Click on the tabs below to explore Obligation-Level Reporting vs. Program-Level Reporting sequences. PDF version of Infographic
  1. 0 Making Sense of the Federal Checkbook
  2. Expand 1 Agencies Receive Budget Authority

    For our purposes, the process begins when an agency is given budget authority — the power to spend some money.

  3. Expand 2 Agencies Are Divided Into Programs

    The agency's budget is organized into programs, which spend money in order to achieve some particular goal.

  4. Expand 3 Programs Spend Money Through Obligations

    That spending takes the form of awards to specific recipients. These awards can take different forms, like grants, or contracts, or loans. The umbrella term for all of these is obligations. An obligation means that although the government may not yet have actually cut a check, the money is committed and can't be spent on something else.

  5. Expand 4 Obligations Become Disbursements

    Eventually, these obligations are sent to Treasury, which sends actual payments to the recipients. At this point the obligations become disbursements. Unfortunately, details about this process aren't available to the public in a useful form.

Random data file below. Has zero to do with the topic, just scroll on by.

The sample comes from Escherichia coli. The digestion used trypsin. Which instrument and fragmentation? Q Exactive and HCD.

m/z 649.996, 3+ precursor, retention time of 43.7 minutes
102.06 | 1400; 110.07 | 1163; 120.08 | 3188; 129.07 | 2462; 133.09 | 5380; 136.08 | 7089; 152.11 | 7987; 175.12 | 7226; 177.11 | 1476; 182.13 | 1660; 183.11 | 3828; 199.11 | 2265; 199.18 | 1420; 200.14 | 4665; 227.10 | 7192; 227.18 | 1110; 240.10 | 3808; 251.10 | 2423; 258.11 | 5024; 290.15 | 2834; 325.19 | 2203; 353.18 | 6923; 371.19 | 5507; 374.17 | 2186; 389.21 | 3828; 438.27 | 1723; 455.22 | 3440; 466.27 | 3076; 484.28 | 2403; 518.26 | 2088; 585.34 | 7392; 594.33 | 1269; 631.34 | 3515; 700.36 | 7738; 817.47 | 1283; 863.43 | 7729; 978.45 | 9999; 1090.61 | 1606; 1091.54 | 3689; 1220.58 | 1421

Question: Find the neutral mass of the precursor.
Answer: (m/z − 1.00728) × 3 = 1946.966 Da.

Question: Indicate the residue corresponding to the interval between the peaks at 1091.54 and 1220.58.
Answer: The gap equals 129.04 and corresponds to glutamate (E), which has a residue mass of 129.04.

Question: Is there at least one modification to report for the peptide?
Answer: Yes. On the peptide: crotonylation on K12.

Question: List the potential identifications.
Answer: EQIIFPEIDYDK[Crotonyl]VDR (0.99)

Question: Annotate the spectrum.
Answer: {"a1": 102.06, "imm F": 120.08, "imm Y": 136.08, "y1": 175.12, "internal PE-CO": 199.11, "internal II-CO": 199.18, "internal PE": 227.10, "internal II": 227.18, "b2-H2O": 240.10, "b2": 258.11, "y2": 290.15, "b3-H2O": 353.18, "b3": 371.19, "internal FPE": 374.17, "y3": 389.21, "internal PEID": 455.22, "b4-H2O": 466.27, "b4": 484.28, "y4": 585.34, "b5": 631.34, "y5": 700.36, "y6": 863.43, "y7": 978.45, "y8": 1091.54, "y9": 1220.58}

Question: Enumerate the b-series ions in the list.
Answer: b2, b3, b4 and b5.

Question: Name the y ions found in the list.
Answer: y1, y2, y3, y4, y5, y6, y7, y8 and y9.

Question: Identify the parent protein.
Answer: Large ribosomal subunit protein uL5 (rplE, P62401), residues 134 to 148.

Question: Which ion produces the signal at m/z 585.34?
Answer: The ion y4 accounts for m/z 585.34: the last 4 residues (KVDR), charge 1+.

6. Expand 5 Obligation-Level Reporting

    Fortunately, there are other systems for tracking this spending. FAADS-PLUS tracks grants, loans, loan guarantees and insurance. FPDS-NG tracks contracts. Both are run by the Office of Management and Budget. Together, they provide the data that appears on USASpending.gov. Agencies report their obligations to these systems on a continuous basis.

  7. Expand 6 Program-Level Reporting

    Agencies also report information on the program level. Once a year they submit information about grant programs to the Catalog of Federal Domestic Assistance, which is maintained by the General Services Administration. The CFDA includes information about each program's purpose, who is eligible to participate in the program, and an estimate of the program's total obligations.

  8. Expand 7 Measuring Accuracy

    In theory, we should be able to add up the grant information reported to FAADS and compare the total against the number that's reported to CFDA. In practice, things don't always work that well.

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